Moreover, neutron counters 50, 52, 54, 56 can be placed in the external moderator enclosure 40. These counters can serve as monitors for the photoneutron background noise and permit an on-line measurement of the parasitic signal. Thus, a careful choice of the moderator thicknesses enables these detectors to collect a considerable proportion of the internal parasitic photoneutrons. A proportionality coefficient leads to knowledge of the background noise occurring in the useful delayed signal measuring unit. The thus measured parasitic signal can be subtracted from the useful signal during data processing. Measurements can also take place with a single series of detectors located in the inner moderator coating.
The outer moderator coating 40 stops the external photoneutrons having a certain energy spectrum. The inner coating 38 permits the passage of internal photoneutrons with an energy above the mean energy of the useful neutrons.
As a result of the orders of magnitude of the energies involved, the thickness of the inner moderator coating will be less than that of the outer coating. It is merely necessary to adapt the thickness of each coating to the energy ranges used, which can easily be done by the expert by carrying out successive tests. Thus, e.g. for external neutrons of energy 2 MeV, a thickness of the outer polyethylene coating 40 of approximately 15 cm is sufficient. If the energy varies around 2 MeV, it will be sufficient to vary the corresponding thickness in the same way. The cadmium coating will be approximately 0.5 to 2 mm thick.
Thus, the enclosure according to the invention is able to fulfil a triple function. The first consists of isolating the product to be illuminated (the radioactive waste and its coating matrix 26) from the external, parasitic photoneutron environment. The second function is to separate neutron signals of different energies. Finally, the third function is to reduce the life periods of the parasitic neutrons in order to prevent their interference with the useful delayed signal.
The invention makes it possible to detect and eliminate in the useful signal, the "late" component of high energy parasitic neutrons or rather the energy above the mean energy of the delayed neutrons. The invention has been described in conjunction with a cubic enclosure, but this enclosure can more generally have a random shape, e.g. parallelepipedic or spherical, the internal volume being adapted to the volume of the objects to be tested.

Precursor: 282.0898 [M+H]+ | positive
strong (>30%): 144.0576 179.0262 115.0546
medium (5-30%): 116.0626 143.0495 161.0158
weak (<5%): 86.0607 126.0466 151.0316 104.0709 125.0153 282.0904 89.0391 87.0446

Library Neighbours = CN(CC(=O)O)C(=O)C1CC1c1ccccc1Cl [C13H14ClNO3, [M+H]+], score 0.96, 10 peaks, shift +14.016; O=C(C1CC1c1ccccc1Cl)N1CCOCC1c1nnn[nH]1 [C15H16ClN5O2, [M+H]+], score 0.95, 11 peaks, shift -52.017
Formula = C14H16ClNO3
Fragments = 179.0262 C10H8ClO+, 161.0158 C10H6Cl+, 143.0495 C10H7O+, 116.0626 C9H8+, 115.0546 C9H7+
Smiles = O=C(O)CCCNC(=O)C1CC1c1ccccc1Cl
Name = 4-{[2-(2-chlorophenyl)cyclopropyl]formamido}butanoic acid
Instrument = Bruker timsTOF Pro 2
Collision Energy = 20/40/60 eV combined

With the apparatus according to the invention, it is possible to significantly improve the signal-to-noise ratio. Thus, measurements performed with a 5 cm thick internal moderator 38, a 12.5 cm thick external moderator 40, approximately 1.5 mm thick cadmium coatings have led to the following S/B ratios:
uncoated waste: S/B≈190,
polyethylene coated waste (equivalent to bitumen): S/B≈104,
glass coated waste (vitrified waste or in concreted packs): S/B≈101.
Moreover, it is possible to optimize the thickness of moderating materials so as to obtain a ratio S/B exceeding 200.
In the preceding description, the neutron detectors are placed in the inner coating of the moderator. However, the invention also includes embodiments where the detectors are placed within the enclosure.
In a first case, use is made of bare detectors able to detect thermal neutrons. In a second case, said detectors are surrounded with a moderator coating, e.g. of polyethylene, as well as a cadmium coating and fast neutrons are detected.
Finally, it would not fall outside the scope of the invention if cadmium was replaced by another efficient thermal or epithermal neutron absorbing material.
The potential applications of the invention can be summarized as follows:
1) Combined neutron-photon interrogation.
2) Determination of the humidity level in plutonium powders.
3) Control of fissile and fertile elements in basic nuclear installations.
4) Detection of heavy matter (fissile or fertile) in stations, airports, ports, etc.
5) Detection of explosives.
These applications use active or passive interrogation methods in cases 2) and 3). In the case of active methods, in the measurement enclosure wall, it is necessary to provide a window for the passage of the exciting beam.